The convective system may progress eastward through much of western
   into central Kansas, and perhaps adjacent portions of northwest
   Oklahoma and the Texas Panhandle, before waning in the presence of
   increasing inhibition for boundary layer parcels by late evening. 
   New storm development is then possible farther to the north and
   east, on the edge of the strong mid-level capping, aided by
   strengthening southwesterly 850 mb flow, across parts of the lower
   Missouri Valley and Missouri Ozarks region.  Potential for another
   upscale growing cluster of storms remains more unclear, but activity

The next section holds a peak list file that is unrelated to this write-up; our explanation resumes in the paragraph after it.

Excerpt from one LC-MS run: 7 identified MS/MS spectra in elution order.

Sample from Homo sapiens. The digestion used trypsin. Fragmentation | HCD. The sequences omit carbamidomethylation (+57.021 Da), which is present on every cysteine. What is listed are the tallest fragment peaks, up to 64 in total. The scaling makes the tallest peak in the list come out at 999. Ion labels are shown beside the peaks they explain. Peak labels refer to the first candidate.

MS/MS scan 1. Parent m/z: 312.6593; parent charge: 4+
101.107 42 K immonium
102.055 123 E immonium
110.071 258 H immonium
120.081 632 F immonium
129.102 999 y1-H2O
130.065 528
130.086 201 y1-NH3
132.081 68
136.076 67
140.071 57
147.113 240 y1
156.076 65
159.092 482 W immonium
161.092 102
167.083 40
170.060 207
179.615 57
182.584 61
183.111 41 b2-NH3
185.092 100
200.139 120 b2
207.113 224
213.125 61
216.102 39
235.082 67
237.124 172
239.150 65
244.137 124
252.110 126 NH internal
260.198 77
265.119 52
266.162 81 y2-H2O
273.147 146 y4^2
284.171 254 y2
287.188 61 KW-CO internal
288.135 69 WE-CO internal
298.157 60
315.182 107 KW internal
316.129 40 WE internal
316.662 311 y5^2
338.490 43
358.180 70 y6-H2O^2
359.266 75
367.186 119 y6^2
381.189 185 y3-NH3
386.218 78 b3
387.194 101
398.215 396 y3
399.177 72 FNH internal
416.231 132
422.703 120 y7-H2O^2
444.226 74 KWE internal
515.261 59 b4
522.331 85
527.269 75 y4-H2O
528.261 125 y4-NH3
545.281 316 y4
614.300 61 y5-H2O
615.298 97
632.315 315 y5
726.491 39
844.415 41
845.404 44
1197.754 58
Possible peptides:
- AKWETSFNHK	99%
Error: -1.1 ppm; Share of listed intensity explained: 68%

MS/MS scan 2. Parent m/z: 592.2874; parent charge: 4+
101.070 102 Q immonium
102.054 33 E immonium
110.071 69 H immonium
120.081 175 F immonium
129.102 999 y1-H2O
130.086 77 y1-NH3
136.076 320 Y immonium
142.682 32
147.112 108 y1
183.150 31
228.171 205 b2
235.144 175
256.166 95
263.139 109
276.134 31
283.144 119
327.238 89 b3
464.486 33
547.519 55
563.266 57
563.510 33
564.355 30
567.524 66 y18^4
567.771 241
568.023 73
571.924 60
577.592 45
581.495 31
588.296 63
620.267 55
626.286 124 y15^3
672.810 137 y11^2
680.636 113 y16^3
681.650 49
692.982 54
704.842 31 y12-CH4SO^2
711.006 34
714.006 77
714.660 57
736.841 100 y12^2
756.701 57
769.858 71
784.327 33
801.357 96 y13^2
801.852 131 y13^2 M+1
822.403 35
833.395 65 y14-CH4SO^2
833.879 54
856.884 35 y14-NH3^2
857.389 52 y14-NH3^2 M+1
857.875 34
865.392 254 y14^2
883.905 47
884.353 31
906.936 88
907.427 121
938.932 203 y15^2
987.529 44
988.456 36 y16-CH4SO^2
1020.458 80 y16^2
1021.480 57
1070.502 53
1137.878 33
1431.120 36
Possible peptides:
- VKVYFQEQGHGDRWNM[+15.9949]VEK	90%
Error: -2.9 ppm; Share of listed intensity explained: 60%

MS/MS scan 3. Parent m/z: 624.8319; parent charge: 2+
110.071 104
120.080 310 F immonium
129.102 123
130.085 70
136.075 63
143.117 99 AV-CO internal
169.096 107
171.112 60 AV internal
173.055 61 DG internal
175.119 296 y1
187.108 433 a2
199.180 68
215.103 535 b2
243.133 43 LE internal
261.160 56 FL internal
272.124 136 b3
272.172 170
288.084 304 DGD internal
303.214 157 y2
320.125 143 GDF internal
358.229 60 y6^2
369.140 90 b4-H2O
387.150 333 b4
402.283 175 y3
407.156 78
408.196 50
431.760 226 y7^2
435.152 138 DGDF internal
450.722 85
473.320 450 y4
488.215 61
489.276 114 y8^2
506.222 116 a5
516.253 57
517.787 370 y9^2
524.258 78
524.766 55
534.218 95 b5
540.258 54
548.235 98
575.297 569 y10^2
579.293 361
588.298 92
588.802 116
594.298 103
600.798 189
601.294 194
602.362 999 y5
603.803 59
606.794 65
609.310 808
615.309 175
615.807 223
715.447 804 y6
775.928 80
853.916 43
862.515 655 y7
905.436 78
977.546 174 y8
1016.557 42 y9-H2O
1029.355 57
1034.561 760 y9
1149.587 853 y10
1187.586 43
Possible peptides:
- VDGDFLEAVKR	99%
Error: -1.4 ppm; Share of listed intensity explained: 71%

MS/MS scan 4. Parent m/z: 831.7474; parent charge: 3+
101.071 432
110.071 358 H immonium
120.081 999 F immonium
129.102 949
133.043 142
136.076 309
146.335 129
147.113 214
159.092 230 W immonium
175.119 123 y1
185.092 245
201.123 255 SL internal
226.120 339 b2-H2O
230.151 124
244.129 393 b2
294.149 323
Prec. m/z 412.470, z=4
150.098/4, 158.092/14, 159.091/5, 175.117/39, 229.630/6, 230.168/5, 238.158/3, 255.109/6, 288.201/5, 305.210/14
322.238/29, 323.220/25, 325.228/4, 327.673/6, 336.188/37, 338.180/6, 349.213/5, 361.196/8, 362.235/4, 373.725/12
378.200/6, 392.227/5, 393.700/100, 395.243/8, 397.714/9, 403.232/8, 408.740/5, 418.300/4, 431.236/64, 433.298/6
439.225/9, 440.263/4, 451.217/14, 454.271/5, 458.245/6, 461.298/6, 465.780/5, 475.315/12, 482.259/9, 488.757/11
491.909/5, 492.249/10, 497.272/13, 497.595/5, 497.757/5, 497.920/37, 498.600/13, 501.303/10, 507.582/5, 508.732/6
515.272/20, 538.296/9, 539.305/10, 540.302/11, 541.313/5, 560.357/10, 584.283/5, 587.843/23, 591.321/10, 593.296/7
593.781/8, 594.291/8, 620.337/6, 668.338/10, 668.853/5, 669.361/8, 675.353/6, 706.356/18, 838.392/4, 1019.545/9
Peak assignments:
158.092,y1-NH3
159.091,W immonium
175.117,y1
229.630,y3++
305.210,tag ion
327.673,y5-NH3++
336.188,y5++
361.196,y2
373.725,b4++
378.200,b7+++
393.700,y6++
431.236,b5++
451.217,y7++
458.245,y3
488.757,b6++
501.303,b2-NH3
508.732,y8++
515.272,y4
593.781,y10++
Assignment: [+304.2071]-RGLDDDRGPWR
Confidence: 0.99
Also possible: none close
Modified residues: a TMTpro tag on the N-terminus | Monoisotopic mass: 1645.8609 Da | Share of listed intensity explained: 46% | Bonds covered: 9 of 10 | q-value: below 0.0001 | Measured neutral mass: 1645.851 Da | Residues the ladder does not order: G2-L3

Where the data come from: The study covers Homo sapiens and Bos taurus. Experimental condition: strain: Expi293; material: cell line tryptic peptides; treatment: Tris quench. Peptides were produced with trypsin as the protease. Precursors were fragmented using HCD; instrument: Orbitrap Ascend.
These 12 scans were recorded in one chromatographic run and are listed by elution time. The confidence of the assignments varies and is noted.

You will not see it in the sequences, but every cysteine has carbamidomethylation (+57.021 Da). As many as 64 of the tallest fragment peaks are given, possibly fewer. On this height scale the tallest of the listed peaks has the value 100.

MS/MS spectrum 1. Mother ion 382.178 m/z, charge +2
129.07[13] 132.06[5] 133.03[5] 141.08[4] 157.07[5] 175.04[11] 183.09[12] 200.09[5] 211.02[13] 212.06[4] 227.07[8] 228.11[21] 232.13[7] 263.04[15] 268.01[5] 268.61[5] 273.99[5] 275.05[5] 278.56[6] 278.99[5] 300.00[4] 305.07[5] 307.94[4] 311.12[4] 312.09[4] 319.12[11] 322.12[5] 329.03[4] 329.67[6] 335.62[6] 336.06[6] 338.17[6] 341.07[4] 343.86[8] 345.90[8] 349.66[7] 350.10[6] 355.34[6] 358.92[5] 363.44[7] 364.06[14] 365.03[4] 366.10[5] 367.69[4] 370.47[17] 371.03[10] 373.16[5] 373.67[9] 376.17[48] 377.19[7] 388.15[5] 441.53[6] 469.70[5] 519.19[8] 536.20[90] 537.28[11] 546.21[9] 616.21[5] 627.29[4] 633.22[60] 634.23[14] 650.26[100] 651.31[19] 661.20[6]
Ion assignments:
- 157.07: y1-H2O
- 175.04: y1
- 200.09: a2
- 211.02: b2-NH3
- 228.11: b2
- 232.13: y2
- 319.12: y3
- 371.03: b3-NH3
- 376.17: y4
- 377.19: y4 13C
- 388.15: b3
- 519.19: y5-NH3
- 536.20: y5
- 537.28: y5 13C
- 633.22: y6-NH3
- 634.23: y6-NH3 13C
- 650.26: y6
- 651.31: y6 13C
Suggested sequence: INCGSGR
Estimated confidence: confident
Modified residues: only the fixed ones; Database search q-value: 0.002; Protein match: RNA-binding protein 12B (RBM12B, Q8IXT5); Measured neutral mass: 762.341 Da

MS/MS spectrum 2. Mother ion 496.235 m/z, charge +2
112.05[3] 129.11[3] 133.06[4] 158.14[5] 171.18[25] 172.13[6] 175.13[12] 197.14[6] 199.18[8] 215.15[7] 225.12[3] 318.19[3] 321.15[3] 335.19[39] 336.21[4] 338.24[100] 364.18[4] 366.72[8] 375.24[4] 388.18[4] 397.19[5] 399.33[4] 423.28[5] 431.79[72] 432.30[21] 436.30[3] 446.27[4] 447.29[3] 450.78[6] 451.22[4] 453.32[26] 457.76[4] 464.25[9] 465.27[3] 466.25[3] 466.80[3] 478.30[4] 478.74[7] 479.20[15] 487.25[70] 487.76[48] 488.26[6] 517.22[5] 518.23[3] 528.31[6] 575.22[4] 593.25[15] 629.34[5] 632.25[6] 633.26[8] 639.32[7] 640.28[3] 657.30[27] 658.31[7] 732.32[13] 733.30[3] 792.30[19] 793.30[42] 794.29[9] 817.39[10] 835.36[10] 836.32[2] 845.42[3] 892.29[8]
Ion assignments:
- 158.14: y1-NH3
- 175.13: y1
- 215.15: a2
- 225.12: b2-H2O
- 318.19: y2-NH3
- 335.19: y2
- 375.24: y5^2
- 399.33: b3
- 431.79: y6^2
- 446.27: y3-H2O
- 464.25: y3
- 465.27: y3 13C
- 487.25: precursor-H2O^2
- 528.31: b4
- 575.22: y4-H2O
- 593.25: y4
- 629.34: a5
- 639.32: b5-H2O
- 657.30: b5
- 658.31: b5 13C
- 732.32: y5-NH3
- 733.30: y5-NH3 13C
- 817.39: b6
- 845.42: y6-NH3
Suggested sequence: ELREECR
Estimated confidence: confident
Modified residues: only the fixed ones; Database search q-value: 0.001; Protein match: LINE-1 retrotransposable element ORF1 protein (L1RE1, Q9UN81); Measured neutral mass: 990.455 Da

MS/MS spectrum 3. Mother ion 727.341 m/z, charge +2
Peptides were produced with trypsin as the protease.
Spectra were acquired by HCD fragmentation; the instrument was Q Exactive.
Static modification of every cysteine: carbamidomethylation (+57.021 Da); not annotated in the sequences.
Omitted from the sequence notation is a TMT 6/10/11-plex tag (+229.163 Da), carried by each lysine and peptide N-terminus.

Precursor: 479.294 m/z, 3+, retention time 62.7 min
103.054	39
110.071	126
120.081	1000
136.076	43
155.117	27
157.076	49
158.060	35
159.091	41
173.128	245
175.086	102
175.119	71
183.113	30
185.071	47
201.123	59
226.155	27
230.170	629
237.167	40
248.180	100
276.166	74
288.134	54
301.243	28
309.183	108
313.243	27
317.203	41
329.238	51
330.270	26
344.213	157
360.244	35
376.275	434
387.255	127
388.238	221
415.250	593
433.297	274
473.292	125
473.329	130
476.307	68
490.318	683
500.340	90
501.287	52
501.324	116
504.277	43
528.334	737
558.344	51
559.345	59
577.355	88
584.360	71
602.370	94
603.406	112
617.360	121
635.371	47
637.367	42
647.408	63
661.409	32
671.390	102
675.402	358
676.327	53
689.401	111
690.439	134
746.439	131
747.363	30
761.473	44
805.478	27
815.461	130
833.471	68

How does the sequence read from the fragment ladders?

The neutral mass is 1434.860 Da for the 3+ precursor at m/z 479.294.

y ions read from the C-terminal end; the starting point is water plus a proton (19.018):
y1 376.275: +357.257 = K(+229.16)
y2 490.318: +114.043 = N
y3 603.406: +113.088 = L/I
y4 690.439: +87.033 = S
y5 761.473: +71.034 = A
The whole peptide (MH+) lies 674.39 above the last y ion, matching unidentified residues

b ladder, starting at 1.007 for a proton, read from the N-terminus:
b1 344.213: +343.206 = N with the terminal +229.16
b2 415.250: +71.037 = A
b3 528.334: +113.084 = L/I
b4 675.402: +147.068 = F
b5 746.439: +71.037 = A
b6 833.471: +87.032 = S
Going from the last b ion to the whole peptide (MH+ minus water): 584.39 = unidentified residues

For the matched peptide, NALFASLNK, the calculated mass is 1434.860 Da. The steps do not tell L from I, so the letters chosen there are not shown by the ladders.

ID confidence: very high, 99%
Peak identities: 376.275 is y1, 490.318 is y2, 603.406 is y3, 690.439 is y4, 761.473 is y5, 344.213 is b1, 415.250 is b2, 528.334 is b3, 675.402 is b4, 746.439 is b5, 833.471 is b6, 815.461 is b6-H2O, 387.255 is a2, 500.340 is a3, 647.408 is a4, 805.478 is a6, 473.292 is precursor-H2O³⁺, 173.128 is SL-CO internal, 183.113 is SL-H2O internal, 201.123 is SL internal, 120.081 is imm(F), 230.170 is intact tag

may be accompanied by at least some risk for severe hail and wind.

   ...Texas South Plains...
   Convective potential for late this afternoon and evening is more
   unclear due to the likely eastward advection of increasingly warm
   and capping elevated mixed-layer air.  However, the environment
   likely will be at least conditionally supportive of severe storm
   development, and the initiation of isolated to widely scattered
   storms near the dryline late this afternoon may not be completely
   out of the question.

   ...Northern Plains into parts of upper Mississippi Valley...
   Widely scattered strong thunderstorm development still appears
   possible mainly near and just south of the lingering frontal zone. 
   Due to at least some combination of seasonably modest
   destabilization and/or weak to modest wind fields and shear, the
   environment, in general, still appears likely to become only
   marginally supportive of severe weather potential.

   ..Kerr/Bunting.. 06/14/2019